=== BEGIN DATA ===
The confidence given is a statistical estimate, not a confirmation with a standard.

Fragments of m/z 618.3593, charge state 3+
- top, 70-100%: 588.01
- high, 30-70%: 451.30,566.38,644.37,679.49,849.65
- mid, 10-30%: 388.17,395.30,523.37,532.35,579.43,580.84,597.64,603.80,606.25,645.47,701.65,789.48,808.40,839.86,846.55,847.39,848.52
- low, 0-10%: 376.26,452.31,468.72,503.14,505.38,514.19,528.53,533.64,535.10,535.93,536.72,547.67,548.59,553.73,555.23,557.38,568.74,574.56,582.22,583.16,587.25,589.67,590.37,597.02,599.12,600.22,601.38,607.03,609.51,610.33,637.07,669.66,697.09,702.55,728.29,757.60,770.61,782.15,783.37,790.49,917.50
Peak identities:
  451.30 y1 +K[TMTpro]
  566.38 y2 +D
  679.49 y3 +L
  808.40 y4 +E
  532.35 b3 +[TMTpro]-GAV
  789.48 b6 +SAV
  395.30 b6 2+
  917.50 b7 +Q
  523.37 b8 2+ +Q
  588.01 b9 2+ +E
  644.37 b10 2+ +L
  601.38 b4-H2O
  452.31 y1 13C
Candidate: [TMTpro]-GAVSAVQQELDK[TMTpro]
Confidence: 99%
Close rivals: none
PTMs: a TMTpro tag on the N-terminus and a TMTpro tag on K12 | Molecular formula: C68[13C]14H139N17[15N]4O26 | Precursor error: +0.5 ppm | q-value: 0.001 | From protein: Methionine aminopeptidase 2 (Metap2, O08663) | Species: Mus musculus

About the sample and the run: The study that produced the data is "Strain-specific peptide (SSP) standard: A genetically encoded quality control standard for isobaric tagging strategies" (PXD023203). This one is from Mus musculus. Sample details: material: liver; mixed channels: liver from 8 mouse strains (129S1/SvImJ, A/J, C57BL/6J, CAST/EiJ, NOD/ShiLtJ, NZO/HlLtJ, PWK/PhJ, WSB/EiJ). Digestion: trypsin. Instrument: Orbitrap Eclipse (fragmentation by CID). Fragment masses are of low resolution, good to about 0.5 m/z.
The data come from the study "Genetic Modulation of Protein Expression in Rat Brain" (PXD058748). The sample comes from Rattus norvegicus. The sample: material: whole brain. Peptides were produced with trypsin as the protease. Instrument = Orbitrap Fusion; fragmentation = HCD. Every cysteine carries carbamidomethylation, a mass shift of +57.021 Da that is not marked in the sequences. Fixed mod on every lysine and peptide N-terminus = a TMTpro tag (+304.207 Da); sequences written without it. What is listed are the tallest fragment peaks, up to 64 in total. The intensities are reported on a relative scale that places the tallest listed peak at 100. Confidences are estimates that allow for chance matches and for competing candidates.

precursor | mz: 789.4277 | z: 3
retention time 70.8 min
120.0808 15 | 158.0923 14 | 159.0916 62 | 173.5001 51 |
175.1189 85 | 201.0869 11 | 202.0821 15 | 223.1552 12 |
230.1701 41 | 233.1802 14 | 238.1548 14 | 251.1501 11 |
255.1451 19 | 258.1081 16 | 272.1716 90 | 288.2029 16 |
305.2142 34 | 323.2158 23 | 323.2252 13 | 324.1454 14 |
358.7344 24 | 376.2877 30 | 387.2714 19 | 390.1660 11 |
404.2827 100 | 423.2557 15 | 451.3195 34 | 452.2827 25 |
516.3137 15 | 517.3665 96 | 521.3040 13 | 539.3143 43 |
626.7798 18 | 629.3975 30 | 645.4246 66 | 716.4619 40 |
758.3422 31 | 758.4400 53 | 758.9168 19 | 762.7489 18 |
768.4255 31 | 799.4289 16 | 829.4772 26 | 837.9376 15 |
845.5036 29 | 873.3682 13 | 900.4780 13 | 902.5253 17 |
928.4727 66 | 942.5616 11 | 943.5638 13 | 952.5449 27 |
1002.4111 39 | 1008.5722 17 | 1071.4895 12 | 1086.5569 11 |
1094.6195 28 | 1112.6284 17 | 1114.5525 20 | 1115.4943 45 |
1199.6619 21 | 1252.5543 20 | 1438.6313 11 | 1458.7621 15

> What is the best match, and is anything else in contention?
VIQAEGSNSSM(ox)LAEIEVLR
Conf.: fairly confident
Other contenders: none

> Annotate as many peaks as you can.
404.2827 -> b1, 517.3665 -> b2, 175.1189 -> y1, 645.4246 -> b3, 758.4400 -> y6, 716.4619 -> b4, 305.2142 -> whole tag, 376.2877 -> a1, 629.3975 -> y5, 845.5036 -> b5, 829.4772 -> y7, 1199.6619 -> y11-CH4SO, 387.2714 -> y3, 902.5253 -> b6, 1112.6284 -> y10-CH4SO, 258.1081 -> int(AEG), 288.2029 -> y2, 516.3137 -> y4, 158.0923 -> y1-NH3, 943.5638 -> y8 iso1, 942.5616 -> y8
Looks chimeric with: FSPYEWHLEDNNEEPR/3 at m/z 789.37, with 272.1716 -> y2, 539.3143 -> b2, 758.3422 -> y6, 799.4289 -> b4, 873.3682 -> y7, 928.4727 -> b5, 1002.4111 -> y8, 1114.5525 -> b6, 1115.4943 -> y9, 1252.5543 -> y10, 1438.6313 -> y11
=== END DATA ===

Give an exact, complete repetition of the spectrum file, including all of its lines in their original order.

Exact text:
The confidence given is a statistical estimate, not a confirmation with a standard.

Fragments of m/z 618.3593, charge state 3+
- top, 70-100%: 588.01
- high, 30-70%: 451.30,566.38,644.37,679.49,849.65
- mid, 10-30%: 388.17,395.30,523.37,532.35,579.43,580.84,597.64,603.80,606.25,645.47,701.65,789.48,808.40,839.86,846.55,847.39,848.52
- low, 0-10%: 376.26,452.31,468.72,503.14,505.38,514.19,528.53,533.64,535.10,535.93,536.72,547.67,548.59,553.73,555.23,557.38,568.74,574.56,582.22,583.16,587.25,589.67,590.37,597.02,599.12,600.22,601.38,607.03,609.51,610.33,637.07,669.66,697.09,702.55,728.29,757.60,770.61,782.15,783.37,790.49,917.50
Peak identities:
  451.30 y1 +K[TMTpro]
  566.38 y2 +D
  679.49 y3 +L
  808.40 y4 +E
  532.35 b3 +[TMTpro]-GAV
  789.48 b6 +SAV
  395.30 b6 2+
  917.50 b7 +Q
  523.37 b8 2+ +Q
  588.01 b9 2+ +E
  644.37 b10 2+ +L
  601.38 b4-H2O
  452.31 y1 13C
Candidate: [TMTpro]-GAVSAVQQELDK[TMTpro]
Confidence: 99%
Close rivals: none
PTMs: a TMTpro tag on the N-terminus and a TMTpro tag on K12 | Molecular formula: C68[13C]14H139N17[15N]4O26 | Precursor error: +0.5 ppm | q-value: 0.001 | From protein: Methionine aminopeptidase 2 (Metap2, O08663) | Species: Mus musculus

About the sample and the run: The study that produced the data is "Strain-specific peptide (SSP) standard: A genetically encoded quality control standard for isobaric tagging strategies" (PXD023203). This one is from Mus musculus. Sample details: material: liver; mixed channels: liver from 8 mouse strains (129S1/SvImJ, A/J, C57BL/6J, CAST/EiJ, NOD/ShiLtJ, NZO/HlLtJ, PWK/PhJ, WSB/EiJ). Digestion: trypsin. Instrument: Orbitrap Eclipse (fragmentation by CID). Fragment masses are of low resolution, good to about 0.5 m/z.
The data come from the study "Genetic Modulation of Protein Expression in Rat Brain" (PXD058748). The sample comes from Rattus norvegicus. The sample: material: whole brain. Peptides were produced with trypsin as the protease. Instrument = Orbitrap Fusion; fragmentation = HCD. Every cysteine carries carbamidomethylation, a mass shift of +57.021 Da that is not marked in the sequences. Fixed mod on every lysine and peptide N-terminus = a TMTpro tag (+304.207 Da); sequences written without it. What is listed are the tallest fragment peaks, up to 64 in total. The intensities are reported on a relative scale that places the tallest listed peak at 100. Confidences are estimates that allow for chance matches and for competing candidates.

precursor | mz: 789.4277 | z: 3
retention time 70.8 min
120.0808 15 | 158.0923 14 | 159.0916 62 | 173.5001 51 |
175.1189 85 | 201.0869 11 | 202.0821 15 | 223.1552 12 |
230.1701 41 | 233.1802 14 | 238.1548 14 | 251.1501 11 |
255.1451 19 | 258.1081 16 | 272.1716 90 | 288.2029 16 |
305.2142 34 | 323.2158 23 | 323.2252 13 | 324.1454 14 |
358.7344 24 | 376.2877 30 | 387.2714 19 | 390.1660 11 |
404.2827 100 | 423.2557 15 | 451.3195 34 | 452.2827 25 |
516.3137 15 | 517.3665 96 | 521.3040 13 | 539.3143 43 |
626.7798 18 | 629.3975 30 | 645.4246 66 | 716.4619 40 |
758.3422 31 | 758.4400 53 | 758.9168 19 | 762.7489 18 |
768.4255 31 | 799.4289 16 | 829.4772 26 | 837.9376 15 |
845.5036 29 | 873.3682 13 | 900.4780 13 | 902.5253 17 |
928.4727 66 | 942.5616 11 | 943.5638 13 | 952.5449 27 |
1002.4111 39 | 1008.5722 17 | 1071.4895 12 | 1086.5569 11 |
1094.6195 28 | 1112.6284 17 | 1114.5525 20 | 1115.4943 45 |
1199.6619 21 | 1252.5543 20 | 1438.6313 11 | 1458.7621 15

> What is the best match, and is anything else in contention?
VIQAEGSNSSM(ox)LAEIEVLR
Conf.: fairly confident
Other contenders: none

> Annotate as many peaks as you can.
404.2827 -> b1, 517.3665 -> b2, 175.1189 -> y1, 645.4246 -> b3, 758.4400 -> y6, 716.4619 -> b4, 305.2142 -> whole tag, 376.2877 -> a1, 629.3975 -> y5, 845.5036 -> b5, 829.4772 -> y7, 1199.6619 -> y11-CH4SO, 387.2714 -> y3, 902.5253 -> b6, 1112.6284 -> y10-CH4SO, 258.1081 -> int(AEG), 288.2029 -> y2, 516.3137 -> y4, 158.0923 -> y1-NH3, 943.5638 -> y8 iso1, 942.5616 -> y8
Looks chimeric with: FSPYEWHLEDNNEEPR/3 at m/z 789.37, with 272.1716 -> y2, 539.3143 -> b2, 758.3422 -> y6, 799.4289 -> b4, 873.3682 -> y7, 928.4727 -> b5, 1002.4111 -> y8, 1114.5525 -> b6, 1115.4943 -> y9, 1252.5543 -> y10, 1438.6313 -> y11